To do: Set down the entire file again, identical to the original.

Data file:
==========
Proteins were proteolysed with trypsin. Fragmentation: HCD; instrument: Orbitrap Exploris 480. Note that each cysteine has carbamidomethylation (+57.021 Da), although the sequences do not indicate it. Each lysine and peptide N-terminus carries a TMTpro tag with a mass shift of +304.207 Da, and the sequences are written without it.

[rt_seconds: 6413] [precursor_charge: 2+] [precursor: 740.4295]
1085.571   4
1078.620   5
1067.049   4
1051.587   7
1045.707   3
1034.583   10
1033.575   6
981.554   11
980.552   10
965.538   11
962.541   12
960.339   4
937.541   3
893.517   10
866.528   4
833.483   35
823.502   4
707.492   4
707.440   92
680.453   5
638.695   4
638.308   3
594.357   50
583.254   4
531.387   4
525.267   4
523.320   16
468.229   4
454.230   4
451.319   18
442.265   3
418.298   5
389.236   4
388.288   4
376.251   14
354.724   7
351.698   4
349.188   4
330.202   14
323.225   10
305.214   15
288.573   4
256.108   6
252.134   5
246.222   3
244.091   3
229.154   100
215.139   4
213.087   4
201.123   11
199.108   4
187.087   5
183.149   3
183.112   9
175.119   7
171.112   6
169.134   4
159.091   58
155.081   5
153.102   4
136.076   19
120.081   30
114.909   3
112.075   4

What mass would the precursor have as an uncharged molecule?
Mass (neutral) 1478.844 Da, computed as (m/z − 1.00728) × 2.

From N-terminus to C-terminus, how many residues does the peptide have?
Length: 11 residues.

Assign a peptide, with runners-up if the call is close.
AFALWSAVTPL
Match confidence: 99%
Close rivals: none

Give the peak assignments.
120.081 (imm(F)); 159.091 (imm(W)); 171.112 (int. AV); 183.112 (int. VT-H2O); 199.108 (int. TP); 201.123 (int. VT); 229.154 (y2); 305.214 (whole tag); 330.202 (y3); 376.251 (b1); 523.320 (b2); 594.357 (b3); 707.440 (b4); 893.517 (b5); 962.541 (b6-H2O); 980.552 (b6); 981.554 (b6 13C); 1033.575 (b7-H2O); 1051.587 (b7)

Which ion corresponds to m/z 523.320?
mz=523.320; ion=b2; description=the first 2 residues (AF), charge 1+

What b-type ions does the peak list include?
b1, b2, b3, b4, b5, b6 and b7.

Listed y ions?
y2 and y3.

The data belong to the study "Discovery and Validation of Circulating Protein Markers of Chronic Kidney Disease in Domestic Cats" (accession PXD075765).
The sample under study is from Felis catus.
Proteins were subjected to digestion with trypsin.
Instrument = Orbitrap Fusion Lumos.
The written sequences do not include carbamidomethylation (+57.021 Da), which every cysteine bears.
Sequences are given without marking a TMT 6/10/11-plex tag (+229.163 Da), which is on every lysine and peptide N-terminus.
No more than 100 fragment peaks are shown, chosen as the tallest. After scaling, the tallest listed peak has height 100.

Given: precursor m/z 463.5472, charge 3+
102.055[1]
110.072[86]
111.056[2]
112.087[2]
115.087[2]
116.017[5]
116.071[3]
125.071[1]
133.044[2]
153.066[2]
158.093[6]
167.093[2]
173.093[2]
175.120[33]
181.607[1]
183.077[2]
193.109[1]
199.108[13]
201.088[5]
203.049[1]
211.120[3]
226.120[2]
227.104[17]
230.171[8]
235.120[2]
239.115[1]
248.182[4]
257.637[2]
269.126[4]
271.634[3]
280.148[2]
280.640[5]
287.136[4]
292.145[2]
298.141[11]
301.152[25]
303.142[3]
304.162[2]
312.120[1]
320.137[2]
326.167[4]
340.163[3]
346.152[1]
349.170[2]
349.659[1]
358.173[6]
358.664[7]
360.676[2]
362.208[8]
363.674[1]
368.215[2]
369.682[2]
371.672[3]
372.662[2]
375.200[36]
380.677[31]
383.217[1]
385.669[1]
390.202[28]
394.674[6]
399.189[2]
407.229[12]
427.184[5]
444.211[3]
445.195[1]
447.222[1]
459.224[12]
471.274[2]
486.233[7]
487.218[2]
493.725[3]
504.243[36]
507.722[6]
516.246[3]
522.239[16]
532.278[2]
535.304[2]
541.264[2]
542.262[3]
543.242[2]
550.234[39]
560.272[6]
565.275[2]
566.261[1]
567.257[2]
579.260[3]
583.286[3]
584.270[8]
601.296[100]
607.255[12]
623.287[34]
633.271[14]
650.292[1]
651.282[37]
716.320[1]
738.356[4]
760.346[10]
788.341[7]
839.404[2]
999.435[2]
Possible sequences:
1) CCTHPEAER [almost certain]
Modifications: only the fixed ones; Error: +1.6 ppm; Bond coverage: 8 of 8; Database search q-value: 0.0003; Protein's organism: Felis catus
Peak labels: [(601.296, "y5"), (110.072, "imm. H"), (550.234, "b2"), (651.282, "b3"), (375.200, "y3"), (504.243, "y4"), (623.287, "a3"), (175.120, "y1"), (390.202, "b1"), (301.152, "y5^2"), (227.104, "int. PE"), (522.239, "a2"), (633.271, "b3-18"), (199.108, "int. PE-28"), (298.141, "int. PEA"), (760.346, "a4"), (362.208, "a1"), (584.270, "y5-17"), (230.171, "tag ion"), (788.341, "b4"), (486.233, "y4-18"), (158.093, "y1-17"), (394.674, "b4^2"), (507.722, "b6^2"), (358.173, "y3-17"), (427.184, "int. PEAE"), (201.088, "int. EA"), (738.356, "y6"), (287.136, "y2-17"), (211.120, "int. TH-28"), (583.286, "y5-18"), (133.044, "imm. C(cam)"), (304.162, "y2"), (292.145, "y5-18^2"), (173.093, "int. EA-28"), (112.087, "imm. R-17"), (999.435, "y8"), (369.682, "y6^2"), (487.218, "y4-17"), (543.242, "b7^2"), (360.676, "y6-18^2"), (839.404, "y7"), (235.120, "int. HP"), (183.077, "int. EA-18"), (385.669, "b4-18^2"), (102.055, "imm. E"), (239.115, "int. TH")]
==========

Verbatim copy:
Proteins were proteolysed with trypsin. Fragmentation: HCD; instrument: Orbitrap Exploris 480. Note that each cysteine has carbamidomethylation (+57.021 Da), although the sequences do not indicate it. Each lysine and peptide N-terminus carries a TMTpro tag with a mass shift of +304.207 Da, and the sequences are written without it.

[rt_seconds: 6413] [precursor_charge: 2+] [precursor: 740.4295]
1085.571   4
1078.620   5
1067.049   4
1051.587   7
1045.707   3
1034.583   10
1033.575   6
981.554   11
980.552   10
965.538   11
962.541   12
960.339   4
937.541   3
893.517   10
866.528   4
833.483   35
823.502   4
707.492   4
707.440   92
680.453   5
638.695   4
638.308   3
594.357   50
583.254   4
531.387   4
525.267   4
523.320   16
468.229   4
454.230   4
451.319   18
442.265   3
418.298   5
389.236   4
388.288   4
376.251   14
354.724   7
351.698   4
349.188   4
330.202   14
323.225   10
305.214   15
288.573   4
256.108   6
252.134   5
246.222   3
244.091   3
229.154   100
215.139   4
213.087   4
201.123   11
199.108   4
187.087   5
183.149   3
183.112   9
175.119   7
171.112   6
169.134   4
159.091   58
155.081   5
153.102   4
136.076   19
120.081   30
114.909   3
112.075   4

What mass would the precursor have as an uncharged molecule?
Mass (neutral) 1478.844 Da, computed as (m/z − 1.00728) × 2.

From N-terminus to C-terminus, how many residues does the peptide have?
Length: 11 residues.

Assign a peptide, with runners-up if the call is close.
AFALWSAVTPL
Match confidence: 99%
Close rivals: none

Give the peak assignments.
120.081 (imm(F)); 159.091 (imm(W)); 171.112 (int. AV); 183.112 (int. VT-H2O); 199.108 (int. TP); 201.123 (int. VT); 229.154 (y2); 305.214 (whole tag); 330.202 (y3); 376.251 (b1); 523.320 (b2); 594.357 (b3); 707.440 (b4); 893.517 (b5); 962.541 (b6-H2O); 980.552 (b6); 981.554 (b6 13C); 1033.575 (b7-H2O); 1051.587 (b7)

Which ion corresponds to m/z 523.320?
mz=523.320; ion=b2; description=the first 2 residues (AF), charge 1+

What b-type ions does the peak list include?
b1, b2, b3, b4, b5, b6 and b7.

Listed y ions?
y2 and y3.

The data belong to the study "Discovery and Validation of Circulating Protein Markers of Chronic Kidney Disease in Domestic Cats" (accession PXD075765).
The sample under study is from Felis catus.
Proteins were subjected to digestion with trypsin.
Instrument = Orbitrap Fusion Lumos.
The written sequences do not include carbamidomethylation (+57.021 Da), which every cysteine bears.
Sequences are given without marking a TMT 6/10/11-plex tag (+229.163 Da), which is on every lysine and peptide N-terminus.
No more than 100 fragment peaks are shown, chosen as the tallest. After scaling, the tallest listed peak has height 100.

Given: precursor m/z 463.5472, charge 3+
102.055[1]
110.072[86]
111.056[2]
112.087[2]
115.087[2]
116.017[5]
116.071[3]
125.071[1]
133.044[2]
153.066[2]
158.093[6]
167.093[2]
173.093[2]
175.120[33]
181.607[1]
183.077[2]
193.109[1]
199.108[13]
201.088[5]
203.049[1]
211.120[3]
226.120[2]
227.104[17]
230.171[8]
235.120[2]
239.115[1]
248.182[4]
257.637[2]
269.126[4]
271.634[3]
280.148[2]
280.640[5]
287.136[4]
292.145[2]
298.141[11]
301.152[25]
303.142[3]
304.162[2]
312.120[1]
320.137[2]
326.167[4]
340.163[3]
346.152[1]
349.170[2]
349.659[1]
358.173[6]
358.664[7]
360.676[2]
362.208[8]
363.674[1]
368.215[2]
369.682[2]
371.672[3]
372.662[2]
375.200[36]
380.677[31]
383.217[1]
385.669[1]
390.202[28]
394.674[6]
399.189[2]
407.229[12]
427.184[5]
444.211[3]
445.195[1]
447.222[1]
459.224[12]
471.274[2]
486.233[7]
487.218[2]
493.725[3]
504.243[36]
507.722[6]
516.246[3]
522.239[16]
532.278[2]
535.304[2]
541.264[2]
542.262[3]
543.242[2]
550.234[39]
560.272[6]
565.275[2]
566.261[1]
567.257[2]
579.260[3]
583.286[3]
584.270[8]
601.296[100]
607.255[12]
623.287[34]
633.271[14]
650.292[1]
651.282[37]
716.320[1]
738.356[4]
760.346[10]
788.341[7]
839.404[2]
999.435[2]
Possible sequences:
1) CCTHPEAER [almost certain]
Modifications: only the fixed ones; Error: +1.6 ppm; Bond coverage: 8 of 8; Database search q-value: 0.0003; Protein's organism: Felis catus
Peak labels: [(601.296, "y5"), (110.072, "imm. H"), (550.234, "b2"), (651.282, "b3"), (375.200, "y3"), (504.243, "y4"), (623.287, "a3"), (175.120, "y1"), (390.202, "b1"), (301.152, "y5^2"), (227.104, "int. PE"), (522.239, "a2"), (633.271, "b3-18"), (199.108, "int. PE-28"), (298.141, "int. PEA"), (760.346, "a4"), (362.208, "a1"), (584.270, "y5-17"), (230.171, "tag ion"), (788.341, "b4"), (486.233, "y4-18"), (158.093, "y1-17"), (394.674, "b4^2"), (507.722, "b6^2"), (358.173, "y3-17"), (427.184, "int. PEAE"), (201.088, "int. EA"), (738.356, "y6"), (287.136, "y2-17"), (211.120, "int. TH-28"), (583.286, "y5-18"), (133.044, "imm. C(cam)"), (304.162, "y2"), (292.145, "y5-18^2"), (173.093, "int. EA-28"), (112.087, "imm. R-17"), (999.435, "y8"), (369.682, "y6^2"), (487.218, "y4-17"), (543.242, "b7^2"), (360.676, "y6-18^2"), (839.404, "y7"), (235.120, "int. HP"), (183.077, "int. EA-18"), (385.669, "b4-18^2"), (102.055, "imm. E"), (239.115, "int. TH")]